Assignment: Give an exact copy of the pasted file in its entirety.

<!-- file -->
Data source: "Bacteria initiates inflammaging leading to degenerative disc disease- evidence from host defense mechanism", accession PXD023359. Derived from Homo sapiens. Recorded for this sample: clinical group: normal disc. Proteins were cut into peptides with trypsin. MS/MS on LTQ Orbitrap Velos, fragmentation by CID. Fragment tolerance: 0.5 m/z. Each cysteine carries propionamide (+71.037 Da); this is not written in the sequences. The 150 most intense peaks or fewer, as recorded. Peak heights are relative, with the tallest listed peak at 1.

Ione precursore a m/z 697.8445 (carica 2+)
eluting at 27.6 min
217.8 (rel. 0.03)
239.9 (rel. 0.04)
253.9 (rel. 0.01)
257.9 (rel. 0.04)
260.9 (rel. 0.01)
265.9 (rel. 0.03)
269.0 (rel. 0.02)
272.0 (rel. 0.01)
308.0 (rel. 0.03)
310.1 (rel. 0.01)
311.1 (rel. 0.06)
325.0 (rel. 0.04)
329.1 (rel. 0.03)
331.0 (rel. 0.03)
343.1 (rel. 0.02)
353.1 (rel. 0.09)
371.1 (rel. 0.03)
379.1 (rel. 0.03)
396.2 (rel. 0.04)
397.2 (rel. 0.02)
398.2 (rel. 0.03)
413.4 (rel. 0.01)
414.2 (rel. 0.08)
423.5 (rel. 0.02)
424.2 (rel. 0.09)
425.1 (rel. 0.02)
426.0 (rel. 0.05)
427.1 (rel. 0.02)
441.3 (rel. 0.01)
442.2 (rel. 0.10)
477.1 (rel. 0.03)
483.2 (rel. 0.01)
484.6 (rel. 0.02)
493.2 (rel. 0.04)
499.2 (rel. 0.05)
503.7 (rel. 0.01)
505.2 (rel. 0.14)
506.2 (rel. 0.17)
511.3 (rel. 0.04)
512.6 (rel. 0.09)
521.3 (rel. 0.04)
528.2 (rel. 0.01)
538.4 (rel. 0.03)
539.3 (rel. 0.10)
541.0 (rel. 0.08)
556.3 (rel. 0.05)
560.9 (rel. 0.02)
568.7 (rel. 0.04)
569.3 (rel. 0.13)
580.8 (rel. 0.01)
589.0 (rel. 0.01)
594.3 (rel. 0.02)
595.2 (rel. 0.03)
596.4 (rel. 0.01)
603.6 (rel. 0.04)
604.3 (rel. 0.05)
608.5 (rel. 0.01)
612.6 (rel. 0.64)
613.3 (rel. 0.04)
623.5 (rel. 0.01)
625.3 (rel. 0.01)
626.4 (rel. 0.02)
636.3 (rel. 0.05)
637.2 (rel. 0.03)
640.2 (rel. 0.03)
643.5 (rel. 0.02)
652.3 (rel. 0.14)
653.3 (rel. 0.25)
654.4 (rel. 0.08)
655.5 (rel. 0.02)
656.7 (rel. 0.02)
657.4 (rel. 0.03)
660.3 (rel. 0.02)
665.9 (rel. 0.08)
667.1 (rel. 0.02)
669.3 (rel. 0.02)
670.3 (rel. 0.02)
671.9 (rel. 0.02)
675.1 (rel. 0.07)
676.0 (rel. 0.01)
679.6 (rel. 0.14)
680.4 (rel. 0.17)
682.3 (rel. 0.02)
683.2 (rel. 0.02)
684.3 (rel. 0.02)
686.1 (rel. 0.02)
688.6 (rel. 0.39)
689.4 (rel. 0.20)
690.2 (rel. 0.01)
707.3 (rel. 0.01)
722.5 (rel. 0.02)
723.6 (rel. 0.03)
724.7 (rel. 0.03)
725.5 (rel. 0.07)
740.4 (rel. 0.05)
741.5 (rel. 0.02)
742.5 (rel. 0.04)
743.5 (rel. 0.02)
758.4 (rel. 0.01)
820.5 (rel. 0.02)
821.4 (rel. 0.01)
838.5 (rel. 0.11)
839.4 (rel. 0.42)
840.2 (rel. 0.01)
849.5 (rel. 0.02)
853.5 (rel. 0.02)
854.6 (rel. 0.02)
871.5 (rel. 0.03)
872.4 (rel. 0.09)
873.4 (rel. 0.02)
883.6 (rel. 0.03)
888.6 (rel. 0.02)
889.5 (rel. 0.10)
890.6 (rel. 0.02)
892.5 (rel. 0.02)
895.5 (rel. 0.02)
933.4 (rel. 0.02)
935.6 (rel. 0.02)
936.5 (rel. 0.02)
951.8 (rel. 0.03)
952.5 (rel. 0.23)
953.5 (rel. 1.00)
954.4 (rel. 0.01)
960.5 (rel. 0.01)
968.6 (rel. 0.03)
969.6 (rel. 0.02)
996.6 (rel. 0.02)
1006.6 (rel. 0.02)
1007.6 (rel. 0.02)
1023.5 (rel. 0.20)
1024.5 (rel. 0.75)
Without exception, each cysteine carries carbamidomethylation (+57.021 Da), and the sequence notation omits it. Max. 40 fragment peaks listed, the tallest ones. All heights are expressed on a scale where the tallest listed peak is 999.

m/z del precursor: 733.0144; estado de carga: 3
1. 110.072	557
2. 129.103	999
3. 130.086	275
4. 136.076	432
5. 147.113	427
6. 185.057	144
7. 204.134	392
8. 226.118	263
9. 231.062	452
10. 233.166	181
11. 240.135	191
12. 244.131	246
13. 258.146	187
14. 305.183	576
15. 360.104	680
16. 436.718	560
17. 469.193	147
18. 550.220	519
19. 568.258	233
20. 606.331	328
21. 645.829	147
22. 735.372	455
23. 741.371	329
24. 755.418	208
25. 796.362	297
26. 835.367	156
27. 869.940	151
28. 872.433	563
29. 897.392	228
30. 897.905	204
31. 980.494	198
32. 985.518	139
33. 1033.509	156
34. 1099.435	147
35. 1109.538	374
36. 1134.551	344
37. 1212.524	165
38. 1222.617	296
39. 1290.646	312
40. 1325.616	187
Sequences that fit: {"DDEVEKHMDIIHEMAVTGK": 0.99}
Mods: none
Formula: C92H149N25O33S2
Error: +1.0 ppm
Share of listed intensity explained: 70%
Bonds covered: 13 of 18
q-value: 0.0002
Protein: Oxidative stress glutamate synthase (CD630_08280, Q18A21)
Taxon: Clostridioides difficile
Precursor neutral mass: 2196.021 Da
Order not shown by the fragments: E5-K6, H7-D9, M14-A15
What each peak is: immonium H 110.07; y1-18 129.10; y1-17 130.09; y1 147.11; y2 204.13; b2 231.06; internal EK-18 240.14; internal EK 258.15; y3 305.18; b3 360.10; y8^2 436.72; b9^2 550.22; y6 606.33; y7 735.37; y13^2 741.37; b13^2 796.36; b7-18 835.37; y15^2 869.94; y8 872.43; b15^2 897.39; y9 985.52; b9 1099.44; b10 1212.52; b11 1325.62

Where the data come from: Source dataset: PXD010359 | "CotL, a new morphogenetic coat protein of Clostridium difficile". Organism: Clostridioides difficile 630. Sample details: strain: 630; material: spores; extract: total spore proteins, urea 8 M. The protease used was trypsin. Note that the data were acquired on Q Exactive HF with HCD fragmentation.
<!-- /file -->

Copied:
Data source: "Bacteria initiates inflammaging leading to degenerative disc disease- evidence from host defense mechanism", accession PXD023359. Derived from Homo sapiens. Recorded for this sample: clinical group: normal disc. Proteins were cut into peptides with trypsin. MS/MS on LTQ Orbitrap Velos, fragmentation by CID. Fragment tolerance: 0.5 m/z. Each cysteine carries propionamide (+71.037 Da); this is not written in the sequences. The 150 most intense peaks or fewer, as recorded. Peak heights are relative, with the tallest listed peak at 1.

Ione precursore a m/z 697.8445 (carica 2+)
eluting at 27.6 min
217.8 (rel. 0.03)
239.9 (rel. 0.04)
253.9 (rel. 0.01)
257.9 (rel. 0.04)
260.9 (rel. 0.01)
265.9 (rel. 0.03)
269.0 (rel. 0.02)
272.0 (rel. 0.01)
308.0 (rel. 0.03)
310.1 (rel. 0.01)
311.1 (rel. 0.06)
325.0 (rel. 0.04)
329.1 (rel. 0.03)
331.0 (rel. 0.03)
343.1 (rel. 0.02)
353.1 (rel. 0.09)
371.1 (rel. 0.03)
379.1 (rel. 0.03)
396.2 (rel. 0.04)
397.2 (rel. 0.02)
398.2 (rel. 0.03)
413.4 (rel. 0.01)
414.2 (rel. 0.08)
423.5 (rel. 0.02)
424.2 (rel. 0.09)
425.1 (rel. 0.02)
426.0 (rel. 0.05)
427.1 (rel. 0.02)
441.3 (rel. 0.01)
442.2 (rel. 0.10)
477.1 (rel. 0.03)
483.2 (rel. 0.01)
484.6 (rel. 0.02)
493.2 (rel. 0.04)
499.2 (rel. 0.05)
503.7 (rel. 0.01)
505.2 (rel. 0.14)
506.2 (rel. 0.17)
511.3 (rel. 0.04)
512.6 (rel. 0.09)
521.3 (rel. 0.04)
528.2 (rel. 0.01)
538.4 (rel. 0.03)
539.3 (rel. 0.10)
541.0 (rel. 0.08)
556.3 (rel. 0.05)
560.9 (rel. 0.02)
568.7 (rel. 0.04)
569.3 (rel. 0.13)
580.8 (rel. 0.01)
589.0 (rel. 0.01)
594.3 (rel. 0.02)
595.2 (rel. 0.03)
596.4 (rel. 0.01)
603.6 (rel. 0.04)
604.3 (rel. 0.05)
608.5 (rel. 0.01)
612.6 (rel. 0.64)
613.3 (rel. 0.04)
623.5 (rel. 0.01)
625.3 (rel. 0.01)
626.4 (rel. 0.02)
636.3 (rel. 0.05)
637.2 (rel. 0.03)
640.2 (rel. 0.03)
643.5 (rel. 0.02)
652.3 (rel. 0.14)
653.3 (rel. 0.25)
654.4 (rel. 0.08)
655.5 (rel. 0.02)
656.7 (rel. 0.02)
657.4 (rel. 0.03)
660.3 (rel. 0.02)
665.9 (rel. 0.08)
667.1 (rel. 0.02)
669.3 (rel. 0.02)
670.3 (rel. 0.02)
671.9 (rel. 0.02)
675.1 (rel. 0.07)
676.0 (rel. 0.01)
679.6 (rel. 0.14)
680.4 (rel. 0.17)
682.3 (rel. 0.02)
683.2 (rel. 0.02)
684.3 (rel. 0.02)
686.1 (rel. 0.02)
688.6 (rel. 0.39)
689.4 (rel. 0.20)
690.2 (rel. 0.01)
707.3 (rel. 0.01)
722.5 (rel. 0.02)
723.6 (rel. 0.03)
724.7 (rel. 0.03)
725.5 (rel. 0.07)
740.4 (rel. 0.05)
741.5 (rel. 0.02)
742.5 (rel. 0.04)
743.5 (rel. 0.02)
758.4 (rel. 0.01)
820.5 (rel. 0.02)
821.4 (rel. 0.01)
838.5 (rel. 0.11)
839.4 (rel. 0.42)
840.2 (rel. 0.01)
849.5 (rel. 0.02)
853.5 (rel. 0.02)
854.6 (rel. 0.02)
871.5 (rel. 0.03)
872.4 (rel. 0.09)
873.4 (rel. 0.02)
883.6 (rel. 0.03)
888.6 (rel. 0.02)
889.5 (rel. 0.10)
890.6 (rel. 0.02)
892.5 (rel. 0.02)
895.5 (rel. 0.02)
933.4 (rel. 0.02)
935.6 (rel. 0.02)
936.5 (rel. 0.02)
951.8 (rel. 0.03)
952.5 (rel. 0.23)
953.5 (rel. 1.00)
954.4 (rel. 0.01)
960.5 (rel. 0.01)
968.6 (rel. 0.03)
969.6 (rel. 0.02)
996.6 (rel. 0.02)
1006.6 (rel. 0.02)
1007.6 (rel. 0.02)
1023.5 (rel. 0.20)
1024.5 (rel. 0.75)
Without exception, each cysteine carries carbamidomethylation (+57.021 Da), and the sequence notation omits it. Max. 40 fragment peaks listed, the tallest ones. All heights are expressed on a scale where the tallest listed peak is 999.

m/z del precursor: 733.0144; estado de carga: 3
1. 110.072	557
2. 129.103	999
3. 130.086	275
4. 136.076	432
5. 147.113	427
6. 185.057	144
7. 204.134	392
8. 226.118	263
9. 231.062	452
10. 233.166	181
11. 240.135	191
12. 244.131	246
13. 258.146	187
14. 305.183	576
15. 360.104	680
16. 436.718	560
17. 469.193	147
18. 550.220	519
19. 568.258	233
20. 606.331	328
21. 645.829	147
22. 735.372	455
23. 741.371	329
24. 755.418	208
25. 796.362	297
26. 835.367	156
27. 869.940	151
28. 872.433	563
29. 897.392	228
30. 897.905	204
31. 980.494	198
32. 985.518	139
33. 1033.509	156
34. 1099.435	147
35. 1109.538	374
36. 1134.551	344
37. 1212.524	165
38. 1222.617	296
39. 1290.646	312
40. 1325.616	187
Sequences that fit: {"DDEVEKHMDIIHEMAVTGK": 0.99}
Mods: none
Formula: C92H149N25O33S2
Error: +1.0 ppm
Share of listed intensity explained: 70%
Bonds covered: 13 of 18
q-value: 0.0002
Protein: Oxidative stress glutamate synthase (CD630_08280, Q18A21)
Taxon: Clostridioides difficile
Precursor neutral mass: 2196.021 Da
Order not shown by the fragments: E5-K6, H7-D9, M14-A15
What each peak is: immonium H 110.07; y1-18 129.10; y1-17 130.09; y1 147.11; y2 204.13; b2 231.06; internal EK-18 240.14; internal EK 258.15; y3 305.18; b3 360.10; y8^2 436.72; b9^2 550.22; y6 606.33; y7 735.37; y13^2 741.37; b13^2 796.36; b7-18 835.37; y15^2 869.94; y8 872.43; b15^2 897.39; y9 985.52; b9 1099.44; b10 1212.52; b11 1325.62

Where the data come from: Source dataset: PXD010359 | "CotL, a new morphogenetic coat protein of Clostridium difficile". Organism: Clostridioides difficile 630. Sample details: strain: 630; material: spores; extract: total spore proteins, urea 8 M. The protease used was trypsin. Note that the data were acquired on Q Exactive HF with HCD fragmentation.